Activision Blizzard's labour woes grow on US federal labour board complaint

Employees of Activision Blizzard at a walkout and protest rally in Los Angeles on July 28, 2021.
Employees of Activision Blizzard at a walkout and protest rally in Los Angeles on July 28, 2021.PHOTO: AFP

WASHINGTON (BLOOMBERG) - A union has filed a federal labour board complaint against Activision Blizzard, opening a new front in the legal battle over workplace rights at the video-game maker.

The United States National Labor Relations Board (NLRB) complaint, filed by the Communications Workers of America (CWA), accuses Activision of violating federal labour law through coercive rules, actions and statements.

"The employer has threatened employees that they cannot talk about or communicate about wages, hours and working conditions," according to a copy of the complaint provided by CWA.

The document also accuses Activision of illegally telling staff they cannot discuss ongoing investigations; threatening or disciplining employees because of their activism; deploying surveillance and interrogations targeting legally protected activism; and maintaining a social media policy that infringes on workers' rights.

The agency's docket shows that CWA's complaint was filed Sept 10. Activision did not reply to requests for comment on Tuesday (Sept 14).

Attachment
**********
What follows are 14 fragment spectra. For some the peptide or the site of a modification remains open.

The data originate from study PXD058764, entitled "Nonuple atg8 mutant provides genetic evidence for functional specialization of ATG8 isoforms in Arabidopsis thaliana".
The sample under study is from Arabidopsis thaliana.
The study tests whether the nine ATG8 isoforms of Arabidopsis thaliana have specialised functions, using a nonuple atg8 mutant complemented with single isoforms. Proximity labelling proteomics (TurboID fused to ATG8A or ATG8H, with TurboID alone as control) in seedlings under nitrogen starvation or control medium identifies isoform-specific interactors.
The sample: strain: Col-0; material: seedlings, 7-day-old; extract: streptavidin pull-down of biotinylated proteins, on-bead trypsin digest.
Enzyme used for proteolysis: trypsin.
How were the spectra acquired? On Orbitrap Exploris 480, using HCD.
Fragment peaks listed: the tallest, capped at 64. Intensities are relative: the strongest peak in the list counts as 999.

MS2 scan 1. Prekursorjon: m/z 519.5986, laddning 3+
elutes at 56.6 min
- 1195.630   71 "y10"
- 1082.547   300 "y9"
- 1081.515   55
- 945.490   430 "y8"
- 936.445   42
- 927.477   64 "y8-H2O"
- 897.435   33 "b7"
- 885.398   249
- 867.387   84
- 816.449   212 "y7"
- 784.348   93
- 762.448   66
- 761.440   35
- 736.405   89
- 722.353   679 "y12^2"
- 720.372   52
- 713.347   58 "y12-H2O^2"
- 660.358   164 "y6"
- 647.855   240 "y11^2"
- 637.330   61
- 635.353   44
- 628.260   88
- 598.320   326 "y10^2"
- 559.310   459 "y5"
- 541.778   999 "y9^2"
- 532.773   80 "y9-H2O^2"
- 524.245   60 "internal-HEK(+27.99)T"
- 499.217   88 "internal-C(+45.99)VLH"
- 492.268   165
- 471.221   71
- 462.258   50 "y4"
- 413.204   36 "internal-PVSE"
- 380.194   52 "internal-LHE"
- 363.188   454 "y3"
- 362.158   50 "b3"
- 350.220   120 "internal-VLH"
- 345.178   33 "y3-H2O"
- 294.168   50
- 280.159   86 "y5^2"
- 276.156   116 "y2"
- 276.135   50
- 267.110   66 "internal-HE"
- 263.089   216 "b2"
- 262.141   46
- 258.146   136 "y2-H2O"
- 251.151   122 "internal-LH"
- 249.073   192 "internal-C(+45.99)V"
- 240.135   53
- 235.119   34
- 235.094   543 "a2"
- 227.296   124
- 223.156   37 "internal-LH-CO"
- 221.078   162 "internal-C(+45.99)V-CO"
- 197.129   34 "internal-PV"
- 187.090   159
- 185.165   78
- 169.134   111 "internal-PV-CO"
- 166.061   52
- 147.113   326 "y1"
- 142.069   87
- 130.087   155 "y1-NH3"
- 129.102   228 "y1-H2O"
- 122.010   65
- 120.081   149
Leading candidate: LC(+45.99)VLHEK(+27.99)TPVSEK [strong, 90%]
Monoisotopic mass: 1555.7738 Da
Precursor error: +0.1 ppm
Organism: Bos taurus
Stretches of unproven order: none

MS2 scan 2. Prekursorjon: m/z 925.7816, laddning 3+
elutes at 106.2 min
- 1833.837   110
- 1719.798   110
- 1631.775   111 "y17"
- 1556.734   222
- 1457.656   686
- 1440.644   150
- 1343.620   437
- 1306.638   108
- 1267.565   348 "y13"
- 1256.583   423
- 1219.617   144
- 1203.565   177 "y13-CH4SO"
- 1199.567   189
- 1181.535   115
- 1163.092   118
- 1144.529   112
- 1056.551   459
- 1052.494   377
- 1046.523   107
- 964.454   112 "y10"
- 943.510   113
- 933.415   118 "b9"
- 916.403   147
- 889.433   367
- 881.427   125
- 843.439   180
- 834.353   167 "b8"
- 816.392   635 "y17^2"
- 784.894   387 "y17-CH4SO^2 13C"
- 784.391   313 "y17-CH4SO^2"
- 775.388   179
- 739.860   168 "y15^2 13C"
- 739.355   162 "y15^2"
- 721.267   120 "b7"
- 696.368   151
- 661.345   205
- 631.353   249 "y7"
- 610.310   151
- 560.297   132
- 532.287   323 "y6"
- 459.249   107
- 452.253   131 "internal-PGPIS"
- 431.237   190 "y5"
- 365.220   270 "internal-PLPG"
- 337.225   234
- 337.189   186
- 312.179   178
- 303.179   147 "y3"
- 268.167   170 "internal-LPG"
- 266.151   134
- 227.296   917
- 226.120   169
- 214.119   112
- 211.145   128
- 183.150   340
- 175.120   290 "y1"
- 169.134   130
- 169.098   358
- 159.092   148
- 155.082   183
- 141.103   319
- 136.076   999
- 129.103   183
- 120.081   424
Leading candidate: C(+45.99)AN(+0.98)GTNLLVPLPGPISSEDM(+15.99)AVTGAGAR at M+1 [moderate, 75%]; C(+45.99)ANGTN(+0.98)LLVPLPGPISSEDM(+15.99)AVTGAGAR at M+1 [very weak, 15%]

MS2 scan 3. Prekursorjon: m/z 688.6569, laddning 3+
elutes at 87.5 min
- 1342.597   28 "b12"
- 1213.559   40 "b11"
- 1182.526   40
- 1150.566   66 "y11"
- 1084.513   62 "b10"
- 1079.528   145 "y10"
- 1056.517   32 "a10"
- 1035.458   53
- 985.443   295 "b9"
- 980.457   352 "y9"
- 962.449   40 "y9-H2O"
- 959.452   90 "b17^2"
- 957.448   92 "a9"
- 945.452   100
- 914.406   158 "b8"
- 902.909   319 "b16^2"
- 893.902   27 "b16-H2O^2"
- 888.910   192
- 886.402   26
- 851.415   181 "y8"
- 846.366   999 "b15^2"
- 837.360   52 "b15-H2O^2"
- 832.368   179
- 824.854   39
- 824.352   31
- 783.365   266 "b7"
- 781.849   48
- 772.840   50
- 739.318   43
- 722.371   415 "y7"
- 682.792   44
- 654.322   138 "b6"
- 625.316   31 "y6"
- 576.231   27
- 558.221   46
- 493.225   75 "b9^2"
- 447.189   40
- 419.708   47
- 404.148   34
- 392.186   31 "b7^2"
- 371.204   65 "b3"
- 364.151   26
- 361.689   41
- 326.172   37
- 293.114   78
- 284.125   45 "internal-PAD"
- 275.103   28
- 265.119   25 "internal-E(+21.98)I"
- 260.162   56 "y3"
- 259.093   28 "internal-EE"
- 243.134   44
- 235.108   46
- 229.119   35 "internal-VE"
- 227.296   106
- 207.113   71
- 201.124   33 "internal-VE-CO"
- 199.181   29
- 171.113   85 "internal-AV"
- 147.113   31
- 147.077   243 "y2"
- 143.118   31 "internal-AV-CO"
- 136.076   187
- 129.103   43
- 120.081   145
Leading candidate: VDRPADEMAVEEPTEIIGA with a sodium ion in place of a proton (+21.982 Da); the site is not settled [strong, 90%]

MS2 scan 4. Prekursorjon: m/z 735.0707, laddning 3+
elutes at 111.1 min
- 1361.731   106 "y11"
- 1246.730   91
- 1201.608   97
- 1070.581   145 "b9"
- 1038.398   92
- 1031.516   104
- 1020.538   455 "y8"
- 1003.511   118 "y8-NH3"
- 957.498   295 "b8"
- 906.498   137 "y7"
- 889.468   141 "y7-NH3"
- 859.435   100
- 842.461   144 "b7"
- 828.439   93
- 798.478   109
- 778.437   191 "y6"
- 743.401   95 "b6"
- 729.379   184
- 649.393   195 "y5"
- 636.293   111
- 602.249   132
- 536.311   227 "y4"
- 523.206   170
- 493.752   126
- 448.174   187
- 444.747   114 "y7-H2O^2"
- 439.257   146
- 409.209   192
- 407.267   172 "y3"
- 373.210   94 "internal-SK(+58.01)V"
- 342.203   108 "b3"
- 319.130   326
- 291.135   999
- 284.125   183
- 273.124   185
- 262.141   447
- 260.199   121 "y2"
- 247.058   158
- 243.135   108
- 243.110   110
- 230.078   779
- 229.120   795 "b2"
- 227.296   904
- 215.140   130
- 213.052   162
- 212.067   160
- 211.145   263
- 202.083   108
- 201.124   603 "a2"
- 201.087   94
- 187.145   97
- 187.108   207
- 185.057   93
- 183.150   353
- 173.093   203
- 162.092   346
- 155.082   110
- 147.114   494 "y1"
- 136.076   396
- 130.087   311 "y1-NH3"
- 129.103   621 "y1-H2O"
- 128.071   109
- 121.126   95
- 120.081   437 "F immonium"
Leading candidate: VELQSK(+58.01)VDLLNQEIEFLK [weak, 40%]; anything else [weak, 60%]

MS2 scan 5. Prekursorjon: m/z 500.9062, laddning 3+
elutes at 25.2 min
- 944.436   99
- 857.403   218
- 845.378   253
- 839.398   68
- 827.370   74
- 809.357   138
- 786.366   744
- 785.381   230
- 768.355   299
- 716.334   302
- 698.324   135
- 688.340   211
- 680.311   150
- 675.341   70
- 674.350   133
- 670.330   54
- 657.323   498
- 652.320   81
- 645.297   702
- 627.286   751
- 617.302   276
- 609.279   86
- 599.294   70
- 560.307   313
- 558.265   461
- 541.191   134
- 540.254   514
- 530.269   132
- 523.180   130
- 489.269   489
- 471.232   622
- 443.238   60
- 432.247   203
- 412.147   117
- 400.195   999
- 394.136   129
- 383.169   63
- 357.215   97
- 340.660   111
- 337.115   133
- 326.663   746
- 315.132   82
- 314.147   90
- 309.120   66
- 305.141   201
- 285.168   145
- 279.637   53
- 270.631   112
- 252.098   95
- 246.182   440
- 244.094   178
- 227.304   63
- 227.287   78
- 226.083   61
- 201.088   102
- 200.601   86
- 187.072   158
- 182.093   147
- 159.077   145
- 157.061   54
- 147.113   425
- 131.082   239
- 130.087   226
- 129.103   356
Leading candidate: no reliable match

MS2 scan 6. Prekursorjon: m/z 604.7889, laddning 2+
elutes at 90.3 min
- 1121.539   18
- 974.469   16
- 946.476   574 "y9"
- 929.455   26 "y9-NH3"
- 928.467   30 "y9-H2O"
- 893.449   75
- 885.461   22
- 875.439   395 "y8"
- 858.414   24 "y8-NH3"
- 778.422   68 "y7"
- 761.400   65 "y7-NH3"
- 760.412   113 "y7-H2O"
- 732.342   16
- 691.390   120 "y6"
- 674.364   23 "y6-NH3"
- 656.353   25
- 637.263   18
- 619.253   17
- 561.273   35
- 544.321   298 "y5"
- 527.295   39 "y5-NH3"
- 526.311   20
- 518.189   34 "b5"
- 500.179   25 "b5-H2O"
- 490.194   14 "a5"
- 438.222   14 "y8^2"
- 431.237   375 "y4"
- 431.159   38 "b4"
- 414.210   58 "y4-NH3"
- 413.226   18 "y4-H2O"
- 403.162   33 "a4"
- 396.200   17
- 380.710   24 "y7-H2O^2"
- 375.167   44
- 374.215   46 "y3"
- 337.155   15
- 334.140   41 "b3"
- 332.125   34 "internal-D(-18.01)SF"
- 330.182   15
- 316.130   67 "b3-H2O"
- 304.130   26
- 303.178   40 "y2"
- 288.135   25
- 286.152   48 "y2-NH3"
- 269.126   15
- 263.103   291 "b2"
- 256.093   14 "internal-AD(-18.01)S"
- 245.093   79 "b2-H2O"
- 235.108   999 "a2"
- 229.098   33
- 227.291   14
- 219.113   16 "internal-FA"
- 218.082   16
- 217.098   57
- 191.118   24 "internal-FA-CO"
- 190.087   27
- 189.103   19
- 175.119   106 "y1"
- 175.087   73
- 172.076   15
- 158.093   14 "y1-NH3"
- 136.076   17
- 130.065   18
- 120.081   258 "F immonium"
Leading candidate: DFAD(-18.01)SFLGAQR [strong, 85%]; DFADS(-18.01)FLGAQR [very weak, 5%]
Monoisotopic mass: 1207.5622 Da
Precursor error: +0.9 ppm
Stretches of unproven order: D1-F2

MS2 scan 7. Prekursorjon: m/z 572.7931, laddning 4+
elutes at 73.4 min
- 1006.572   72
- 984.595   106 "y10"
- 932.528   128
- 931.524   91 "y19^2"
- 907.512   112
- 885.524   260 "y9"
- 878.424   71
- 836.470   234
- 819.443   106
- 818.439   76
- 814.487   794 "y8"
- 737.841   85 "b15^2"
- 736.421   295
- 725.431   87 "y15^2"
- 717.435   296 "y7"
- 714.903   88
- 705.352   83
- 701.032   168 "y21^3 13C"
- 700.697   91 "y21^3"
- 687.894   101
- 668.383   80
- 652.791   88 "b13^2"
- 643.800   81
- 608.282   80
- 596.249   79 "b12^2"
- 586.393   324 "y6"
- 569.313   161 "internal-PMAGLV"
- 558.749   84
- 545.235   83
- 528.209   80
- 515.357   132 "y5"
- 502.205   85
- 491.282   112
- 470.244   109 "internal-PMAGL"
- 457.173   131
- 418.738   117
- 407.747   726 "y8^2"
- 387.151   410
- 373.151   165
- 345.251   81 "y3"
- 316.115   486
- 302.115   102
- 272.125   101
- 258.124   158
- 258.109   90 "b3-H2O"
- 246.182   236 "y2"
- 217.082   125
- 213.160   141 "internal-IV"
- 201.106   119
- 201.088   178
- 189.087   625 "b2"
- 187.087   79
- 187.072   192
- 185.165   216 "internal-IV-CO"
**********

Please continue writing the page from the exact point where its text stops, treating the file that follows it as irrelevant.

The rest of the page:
Activision Blizzard, which creates games like Call Of Duty and World Of Warcraft, is embroiled in controversy over its treatment of employees.

California's Department of Fair Employment and Housing sued Activision in July, alleging the company fostered a "frat boy" culture in which female employees were subjected to sexual harassment, pay inequality and retaliation.

Days later, an employee walkout drew hundreds of demonstrators to the sidewalks of the company's corporate campus in Southern California.

In a July e-mail to employees, Activision's chief compliance officer, who served as homeland security adviser to former United States president George W. Bush, called the California agency's claims "factually incorrect, old and out of context".

Activision has also said that the picture painted in the lawsuit "is not the Blizzard workplace of today" and that the company values diversity and strives to "foster a workplace that offers inclusivity for everyone".

Complaints filed with the labour board are investigated by regional offices and, if found to have merit and not settled, can be prosecuted by the agency's general counsel and heard by administrative law judges.

The rulings can be appealed to NLRB members in Washington and from there to federal court. The agency can require remedies such as posting of notices and reversals of policies or punishments, but has no authority to impose punitive damages.

CWA, which has increasingly focused in recent years on organising non-union video game and tech workers, said in an e-mailed statement that it was "very inspired by the bravery" of Activision employees and that it filed with the labour board to ensure that violations by the company "will not go unanswered".

Meanwhile, Activision Blizzard is hiring executives from Walt Disney and Delta Air Lines to address the company's corporate culture.

The video-game maker hired Ms Julie Hodges, formerly a human resources executive at Disney, as its new chief people officer. It also hired Mr Sandeep Dube, formerly an executive at Delta, as chief commercial officer.

Shares of Activision are down 16 per cent so far this year.